The roofing accident shot was at the end of a very long 12 hour day, but it was so fun.  The talent with the nail gun, Gabriel, had us all dying with his dialog.  I like to give people scenarios to work with when shooting this type of work.  I find it helps me work through the situation, and also helps the talent get into character and make the image more believable.  There are a lot of little details to think about on a shot like the roofing accident.  What are these guys doing?  What is happening on and off camera that I want the viewer to think about?  Are the interactions of the two guys on the roof believable?  And so on.

So for this shot, I explained to Gabriel:

You are putting a new roof on your home before the winter hits, and your good friend is helping you because he owes you a big favor (You traded him Russell Wilson for Trent Richardson in your fantasy football league.).  You are almost done with one side of the roof, when your neighbor walks by and see’s you up there.  He gives you a puzzled look because he knows you are not the handiest guy on the block.  Hey, what the heck are you doing up there!? he yells.  Gabriel looks back at his neighbor with a big smile, and says…  And this is where Gabriel took over with his improv.  ”Oh, we roofin’ man!  Yeah, we roofin’!”  ”What’s it look like we doin’ up her man, we roofin’!”  You might think over an hour of this might get old, but somehow it didn’t.  We just laughed, took pictures and, yeah, we roofin’.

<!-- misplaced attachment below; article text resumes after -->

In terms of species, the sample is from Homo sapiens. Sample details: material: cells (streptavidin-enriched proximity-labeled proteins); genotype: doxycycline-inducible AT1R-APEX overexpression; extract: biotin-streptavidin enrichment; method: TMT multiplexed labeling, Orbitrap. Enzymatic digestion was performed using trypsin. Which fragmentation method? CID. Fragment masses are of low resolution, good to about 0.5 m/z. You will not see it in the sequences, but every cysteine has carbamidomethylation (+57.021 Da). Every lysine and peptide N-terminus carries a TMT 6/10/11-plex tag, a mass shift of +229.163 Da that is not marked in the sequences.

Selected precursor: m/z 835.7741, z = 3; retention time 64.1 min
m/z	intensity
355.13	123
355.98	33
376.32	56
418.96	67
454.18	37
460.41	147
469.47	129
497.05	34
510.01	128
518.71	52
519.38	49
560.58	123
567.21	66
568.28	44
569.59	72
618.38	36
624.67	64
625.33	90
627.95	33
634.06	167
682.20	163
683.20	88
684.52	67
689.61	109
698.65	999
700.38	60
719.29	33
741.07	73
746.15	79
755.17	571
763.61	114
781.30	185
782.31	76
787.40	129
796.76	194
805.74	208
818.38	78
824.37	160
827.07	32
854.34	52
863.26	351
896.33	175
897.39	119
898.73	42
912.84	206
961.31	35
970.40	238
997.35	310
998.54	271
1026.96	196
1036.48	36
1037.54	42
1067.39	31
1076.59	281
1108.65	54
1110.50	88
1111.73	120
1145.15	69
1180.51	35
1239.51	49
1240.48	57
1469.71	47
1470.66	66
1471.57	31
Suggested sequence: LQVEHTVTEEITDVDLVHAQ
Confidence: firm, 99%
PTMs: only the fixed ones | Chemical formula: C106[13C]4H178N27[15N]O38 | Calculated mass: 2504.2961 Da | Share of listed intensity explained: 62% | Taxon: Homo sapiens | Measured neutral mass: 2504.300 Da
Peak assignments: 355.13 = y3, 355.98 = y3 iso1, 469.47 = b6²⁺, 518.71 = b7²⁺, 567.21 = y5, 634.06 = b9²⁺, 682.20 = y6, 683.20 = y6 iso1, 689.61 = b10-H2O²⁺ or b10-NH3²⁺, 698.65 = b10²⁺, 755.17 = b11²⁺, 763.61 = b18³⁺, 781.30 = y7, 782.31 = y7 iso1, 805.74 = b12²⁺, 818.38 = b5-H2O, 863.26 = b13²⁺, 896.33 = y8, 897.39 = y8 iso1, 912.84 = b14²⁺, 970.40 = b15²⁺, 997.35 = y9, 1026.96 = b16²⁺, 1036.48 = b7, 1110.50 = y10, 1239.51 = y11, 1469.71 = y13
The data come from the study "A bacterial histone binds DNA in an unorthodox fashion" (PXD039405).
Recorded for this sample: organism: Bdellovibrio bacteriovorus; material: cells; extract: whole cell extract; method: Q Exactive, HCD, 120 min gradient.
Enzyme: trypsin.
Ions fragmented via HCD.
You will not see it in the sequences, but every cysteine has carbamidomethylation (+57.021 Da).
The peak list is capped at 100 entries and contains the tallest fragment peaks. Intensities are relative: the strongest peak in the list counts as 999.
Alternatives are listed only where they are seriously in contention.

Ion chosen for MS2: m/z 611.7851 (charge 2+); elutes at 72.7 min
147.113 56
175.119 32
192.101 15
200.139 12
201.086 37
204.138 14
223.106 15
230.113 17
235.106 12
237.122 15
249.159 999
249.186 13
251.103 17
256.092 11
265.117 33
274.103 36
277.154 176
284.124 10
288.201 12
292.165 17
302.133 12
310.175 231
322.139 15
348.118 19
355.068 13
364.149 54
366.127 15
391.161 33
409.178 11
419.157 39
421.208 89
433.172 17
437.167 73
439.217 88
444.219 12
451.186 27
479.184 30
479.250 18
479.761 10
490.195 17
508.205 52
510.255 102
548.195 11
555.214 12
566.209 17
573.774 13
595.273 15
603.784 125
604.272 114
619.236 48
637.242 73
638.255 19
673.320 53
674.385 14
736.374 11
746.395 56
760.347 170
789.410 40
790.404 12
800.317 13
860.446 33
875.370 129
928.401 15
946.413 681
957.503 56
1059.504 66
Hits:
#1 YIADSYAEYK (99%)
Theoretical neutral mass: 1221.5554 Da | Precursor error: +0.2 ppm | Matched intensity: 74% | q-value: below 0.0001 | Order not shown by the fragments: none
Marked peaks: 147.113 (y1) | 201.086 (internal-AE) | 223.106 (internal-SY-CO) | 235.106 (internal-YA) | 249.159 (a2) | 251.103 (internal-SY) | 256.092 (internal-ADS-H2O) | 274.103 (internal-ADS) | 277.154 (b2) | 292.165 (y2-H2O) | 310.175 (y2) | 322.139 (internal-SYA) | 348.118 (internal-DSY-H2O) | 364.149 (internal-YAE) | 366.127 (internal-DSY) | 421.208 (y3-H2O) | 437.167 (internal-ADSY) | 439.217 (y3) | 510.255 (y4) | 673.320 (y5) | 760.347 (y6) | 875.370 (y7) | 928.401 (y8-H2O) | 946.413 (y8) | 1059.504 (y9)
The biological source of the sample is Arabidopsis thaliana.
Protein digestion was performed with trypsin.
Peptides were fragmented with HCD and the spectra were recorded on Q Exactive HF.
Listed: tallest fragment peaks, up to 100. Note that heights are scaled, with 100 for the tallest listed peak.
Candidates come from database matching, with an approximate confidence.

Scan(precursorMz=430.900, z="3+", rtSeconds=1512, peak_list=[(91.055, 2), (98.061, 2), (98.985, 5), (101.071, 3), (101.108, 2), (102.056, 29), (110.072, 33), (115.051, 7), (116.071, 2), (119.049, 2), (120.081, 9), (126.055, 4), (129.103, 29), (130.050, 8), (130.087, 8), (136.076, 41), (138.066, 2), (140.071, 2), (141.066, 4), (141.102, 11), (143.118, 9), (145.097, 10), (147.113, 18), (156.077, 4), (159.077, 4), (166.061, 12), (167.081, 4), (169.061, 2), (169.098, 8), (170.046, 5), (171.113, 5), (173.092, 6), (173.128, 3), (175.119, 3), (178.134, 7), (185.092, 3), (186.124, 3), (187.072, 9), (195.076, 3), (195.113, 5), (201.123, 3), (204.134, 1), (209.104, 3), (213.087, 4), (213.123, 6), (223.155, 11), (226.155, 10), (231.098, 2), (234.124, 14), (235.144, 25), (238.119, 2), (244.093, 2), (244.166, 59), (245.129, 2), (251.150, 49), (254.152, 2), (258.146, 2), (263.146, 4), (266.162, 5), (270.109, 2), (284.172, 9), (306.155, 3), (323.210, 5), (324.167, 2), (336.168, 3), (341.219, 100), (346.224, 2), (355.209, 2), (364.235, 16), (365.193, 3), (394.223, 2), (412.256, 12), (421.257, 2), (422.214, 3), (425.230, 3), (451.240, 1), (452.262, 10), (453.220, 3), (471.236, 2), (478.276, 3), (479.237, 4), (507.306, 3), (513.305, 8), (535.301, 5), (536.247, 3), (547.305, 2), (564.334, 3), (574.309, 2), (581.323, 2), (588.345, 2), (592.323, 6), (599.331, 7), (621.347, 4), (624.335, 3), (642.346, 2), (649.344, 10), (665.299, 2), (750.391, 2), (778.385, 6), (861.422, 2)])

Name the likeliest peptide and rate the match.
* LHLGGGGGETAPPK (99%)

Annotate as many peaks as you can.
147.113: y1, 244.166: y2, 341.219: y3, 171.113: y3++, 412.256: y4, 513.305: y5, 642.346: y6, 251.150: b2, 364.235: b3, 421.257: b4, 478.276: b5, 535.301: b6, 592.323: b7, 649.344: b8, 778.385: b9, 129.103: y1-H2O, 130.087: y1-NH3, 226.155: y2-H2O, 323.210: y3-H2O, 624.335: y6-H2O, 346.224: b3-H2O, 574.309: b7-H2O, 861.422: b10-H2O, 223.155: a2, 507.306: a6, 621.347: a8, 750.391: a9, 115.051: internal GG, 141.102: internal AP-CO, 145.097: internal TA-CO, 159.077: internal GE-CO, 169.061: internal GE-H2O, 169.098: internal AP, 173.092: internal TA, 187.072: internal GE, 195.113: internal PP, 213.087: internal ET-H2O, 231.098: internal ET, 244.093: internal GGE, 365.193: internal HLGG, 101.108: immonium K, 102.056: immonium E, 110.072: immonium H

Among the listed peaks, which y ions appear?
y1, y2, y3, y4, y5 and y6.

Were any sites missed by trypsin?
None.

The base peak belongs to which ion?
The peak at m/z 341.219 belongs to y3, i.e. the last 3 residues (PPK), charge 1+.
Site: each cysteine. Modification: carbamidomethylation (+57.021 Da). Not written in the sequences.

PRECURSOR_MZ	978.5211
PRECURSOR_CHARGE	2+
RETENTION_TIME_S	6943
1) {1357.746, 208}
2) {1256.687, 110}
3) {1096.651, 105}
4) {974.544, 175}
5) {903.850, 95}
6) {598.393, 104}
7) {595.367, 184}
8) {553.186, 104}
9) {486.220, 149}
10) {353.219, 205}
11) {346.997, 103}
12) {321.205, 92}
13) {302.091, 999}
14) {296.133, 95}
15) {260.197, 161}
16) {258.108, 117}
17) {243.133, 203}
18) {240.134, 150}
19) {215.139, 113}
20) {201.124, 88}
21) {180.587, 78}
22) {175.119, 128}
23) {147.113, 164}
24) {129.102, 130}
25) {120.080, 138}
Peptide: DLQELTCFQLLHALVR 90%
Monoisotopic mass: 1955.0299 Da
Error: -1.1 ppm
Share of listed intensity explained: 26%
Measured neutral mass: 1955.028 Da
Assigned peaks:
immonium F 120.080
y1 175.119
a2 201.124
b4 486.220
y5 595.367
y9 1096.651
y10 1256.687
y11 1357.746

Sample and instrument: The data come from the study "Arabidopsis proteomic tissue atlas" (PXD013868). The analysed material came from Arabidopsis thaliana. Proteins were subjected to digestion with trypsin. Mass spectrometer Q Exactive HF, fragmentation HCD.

Here are some of my favorite behind the scenes images from this shoot.  Big thanks to my new rep Redeye, Kontent Partners (who are super amazing people, and amazing at what they do), GMMB, Gigantic Squid, Cara Aeschliman, Gregg White, and so many more.  I am blessed to work with such fun people.